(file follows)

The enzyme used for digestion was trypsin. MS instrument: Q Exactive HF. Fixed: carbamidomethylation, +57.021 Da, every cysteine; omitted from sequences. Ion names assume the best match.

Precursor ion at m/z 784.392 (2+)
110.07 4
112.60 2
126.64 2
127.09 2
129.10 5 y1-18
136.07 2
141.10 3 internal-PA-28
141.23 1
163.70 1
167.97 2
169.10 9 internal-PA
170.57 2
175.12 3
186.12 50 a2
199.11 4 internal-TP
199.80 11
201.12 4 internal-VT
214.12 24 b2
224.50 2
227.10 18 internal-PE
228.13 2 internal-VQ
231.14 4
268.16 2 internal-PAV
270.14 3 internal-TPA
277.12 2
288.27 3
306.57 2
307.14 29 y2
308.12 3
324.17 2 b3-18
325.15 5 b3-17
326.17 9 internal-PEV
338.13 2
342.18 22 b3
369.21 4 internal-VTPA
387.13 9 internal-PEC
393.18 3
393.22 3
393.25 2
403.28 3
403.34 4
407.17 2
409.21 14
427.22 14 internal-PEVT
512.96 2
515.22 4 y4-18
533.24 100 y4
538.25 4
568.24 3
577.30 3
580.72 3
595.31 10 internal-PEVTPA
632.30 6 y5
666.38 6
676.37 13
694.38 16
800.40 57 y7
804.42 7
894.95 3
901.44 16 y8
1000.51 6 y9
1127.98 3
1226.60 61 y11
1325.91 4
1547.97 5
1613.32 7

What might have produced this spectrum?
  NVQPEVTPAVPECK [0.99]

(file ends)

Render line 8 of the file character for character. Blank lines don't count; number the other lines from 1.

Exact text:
136.07 2